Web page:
Merrill Lynch

Tyler Durden's picture

Frontrunning: September 30





  • Government Heads Toward Shutdown (WSJ), First U.S. Shutdown in 17 Years at Midnight Seen Probable (BBG), Congress in game of chicken (RTRS)
  • Italian Premier Pursues Last-Ditch Rescue of Government (WSJ)
  • Election risk rattles Italian government bonds (RTRS)
  • Obama and Ryan Stay on Sidelines on Budget (WSJ)
  • Volcker Rule Costs Tallied as U.S. Regulators Press Deadline (BBG)
  • Faltering Chinese Factory Growth Adds to Rebound Fears (FT)
  • Health Law Hits Late Snags as Rollout Approaches (WSJ)
  • Apple Overtakes Coca-Cola as Most Valuable Brand, Study Finds (BBG)
  • Euro-Area September Inflation Slows More Than Forecast on Energy (BBG) - Puting will fix that shortly
 
Tyler Durden's picture

The Government Shutdown Looms: A Q&A On What Happens Next (And Who Stays At Home)





With a government's October 1 shut down - temporary of course - now seemingly inevitable, and more importantly with the peak debt ceiling negotiations due in just about a week after which point the Treasury will run out of money, many wonder what comes next. That this is happening just two short years after the dramatic August 2011 debt ceiling impasse, when the market tumbled 20% and likely slowed economic growth is still fresh in everyone's mind, is hardly helping matters. Add a potential political crisis in Greece and Italy, and suddenly a whole lot of unexpected variables have to be "priced in."

 
EconMatters's picture

Tesla: Where Retail Investors Rushing in and Nest Eggs Cracking





Every year there seems to be a few momentum stocks defying logic, reality while bleeding all shorts getting in the way.  This year, Tesla Motor is one such stock. 

 
Tyler Durden's picture

On This Day 15 Years Ago The LTCM Bailout Ushered In "Too Big To Fail"





While the commemoration of the 5 year anniversary of the start of the Great Financial Crisis is slowing but surely fading, another just as important anniversary is revealed when one goes back not 5 but 15 years into the past, specifically to September 23, 1998. On that day, the policy that came to define the New Normal more than any other, namely the bailout of those deemed Too Big To Fail, a/k/a throwing good (private or taxpayer) money after bad was enshrined by Wall Street as the official canon when faced with a situation where capitalism, namely failure, is seen as Too Dangerous To Succeed. This was first known as the Greenspan Put, subsequently the Bernanke Put, and its current iteration is best known as the Global Central Banker All-In Systemic Put. We sow the seeds of bailing out insolvent financial corporations to this day, when instead of making them smaller and breaking them up, they are rewarded by becoming even bigger, even more systemics, and even Too Bigger To Fail, and their employees are paid ever greater record bonuses.

 
Tyler Durden's picture

BlackBerry Enters LOI With Fairfax Financial To Be Taken Private At $9.00/Share; Deal Subject To Diligence, Financing Outs





Following Friday's stunner of a stock halting press release, moments ago BBRY was halted again, this time however for some "good" (relatively speaking) news. The firm reported that it has entered into a Letter of Intent (so nothing definitive yet) with Fairfax Financial, according to which BBRY shareholders would receive U.S. $9 per share in cash - Transaction valued at approximately U.S. $4.7 billion - Consortium permitted 6 weeks to conduct due diligence - BlackBerry entitled to go-shop during due diligence period, subject to payment of a termination fee in the event alternative offer accepted. In other words an LBO, one which however has not only but many outs: "There can be no assurance that due diligence will be satisfactory, that financing will be obtained, that a definitive agreement will be entered into or that the transaction will be consummated." Which means that once the buyers figure out the potential disaster on the books, expect the final price (if any) to be revised lower as one after another MAC clause is triggered.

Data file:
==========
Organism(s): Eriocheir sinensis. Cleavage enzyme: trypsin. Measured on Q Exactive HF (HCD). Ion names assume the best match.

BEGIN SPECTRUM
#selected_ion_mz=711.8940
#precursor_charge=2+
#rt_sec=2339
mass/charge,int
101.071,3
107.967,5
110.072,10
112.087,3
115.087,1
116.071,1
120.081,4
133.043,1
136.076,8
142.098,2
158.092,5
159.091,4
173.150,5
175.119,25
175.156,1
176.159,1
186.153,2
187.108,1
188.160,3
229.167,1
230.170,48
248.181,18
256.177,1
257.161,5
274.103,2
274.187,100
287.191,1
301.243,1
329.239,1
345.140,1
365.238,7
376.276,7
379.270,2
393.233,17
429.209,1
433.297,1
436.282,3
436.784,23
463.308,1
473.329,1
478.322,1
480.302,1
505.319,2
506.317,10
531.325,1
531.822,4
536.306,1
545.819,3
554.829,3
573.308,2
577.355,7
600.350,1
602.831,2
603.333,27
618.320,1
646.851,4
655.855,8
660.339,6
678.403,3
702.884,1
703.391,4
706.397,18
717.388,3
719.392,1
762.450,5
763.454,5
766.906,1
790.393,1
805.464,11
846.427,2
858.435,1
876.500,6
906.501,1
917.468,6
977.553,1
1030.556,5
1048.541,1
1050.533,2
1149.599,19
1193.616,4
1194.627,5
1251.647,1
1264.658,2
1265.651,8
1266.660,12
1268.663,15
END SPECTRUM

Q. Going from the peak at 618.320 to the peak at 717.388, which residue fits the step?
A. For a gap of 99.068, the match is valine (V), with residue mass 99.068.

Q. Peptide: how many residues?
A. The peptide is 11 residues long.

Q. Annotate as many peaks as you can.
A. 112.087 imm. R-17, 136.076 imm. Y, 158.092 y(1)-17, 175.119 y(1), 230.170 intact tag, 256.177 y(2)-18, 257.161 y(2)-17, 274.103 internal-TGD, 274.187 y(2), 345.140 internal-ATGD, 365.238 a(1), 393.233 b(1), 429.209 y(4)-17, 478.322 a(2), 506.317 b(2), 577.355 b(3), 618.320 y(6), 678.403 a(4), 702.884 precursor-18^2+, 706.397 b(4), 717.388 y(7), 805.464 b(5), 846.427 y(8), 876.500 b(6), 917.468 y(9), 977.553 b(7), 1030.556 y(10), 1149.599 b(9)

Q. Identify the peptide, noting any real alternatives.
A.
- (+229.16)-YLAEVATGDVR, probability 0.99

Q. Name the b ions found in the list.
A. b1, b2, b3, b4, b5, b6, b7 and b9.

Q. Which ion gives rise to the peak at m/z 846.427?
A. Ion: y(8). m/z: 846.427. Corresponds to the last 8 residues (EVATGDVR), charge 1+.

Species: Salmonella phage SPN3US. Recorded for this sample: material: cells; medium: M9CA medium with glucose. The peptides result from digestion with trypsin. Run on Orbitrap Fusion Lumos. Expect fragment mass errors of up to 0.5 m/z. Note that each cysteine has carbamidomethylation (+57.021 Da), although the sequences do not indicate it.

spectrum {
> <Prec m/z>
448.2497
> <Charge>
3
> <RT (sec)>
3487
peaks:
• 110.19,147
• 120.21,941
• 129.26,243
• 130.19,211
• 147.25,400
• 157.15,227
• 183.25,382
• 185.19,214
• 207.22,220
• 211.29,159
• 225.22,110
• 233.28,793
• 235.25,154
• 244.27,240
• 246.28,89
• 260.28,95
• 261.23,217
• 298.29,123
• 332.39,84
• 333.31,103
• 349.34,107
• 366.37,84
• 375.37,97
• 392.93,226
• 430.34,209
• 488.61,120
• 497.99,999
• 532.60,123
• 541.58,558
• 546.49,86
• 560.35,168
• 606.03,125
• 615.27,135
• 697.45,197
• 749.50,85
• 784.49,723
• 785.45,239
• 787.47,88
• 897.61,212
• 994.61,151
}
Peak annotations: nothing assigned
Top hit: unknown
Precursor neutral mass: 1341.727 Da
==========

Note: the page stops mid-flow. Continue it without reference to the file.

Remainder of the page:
Tyler Durden's picture

25 Fast Facts About The Federal Reserve





Amid the 100 year anniversary of the creation of the Federal Reserve, it is absolutely imperative that the American people understand that the Fed is at the very heart of our economic problems.  It is a system of money that was created by the bankers and that operates for the benefit of the bankers.  The American people like to think that we have a "democratic system", but there is nothing "democratic" about the Federal Reserve.  Unelected, unaccountable central planners from a private central bank run our financial system and manage our economy.  There is a reason why financial markets respond with a yawn when Barack Obama says something about the economy, but they swing wildly whenever Federal Reserve Chairman Ben Bernanke opens his mouth.  The Federal Reserve has far more power over the U.S. economy than anyone else does by a huge margin.  The Fed is the biggest Ponzi scheme in the history of the world, and if the American people truly understood how it really works, they would be screaming for it to be abolished immediately.  The following are 25 fast facts about the Federal Reserve that everyone should know...

 
Tyler Durden's picture

Verizon Launches $49 Billion Largest Bond Deal Ever; Postpones Europe Investor Meetings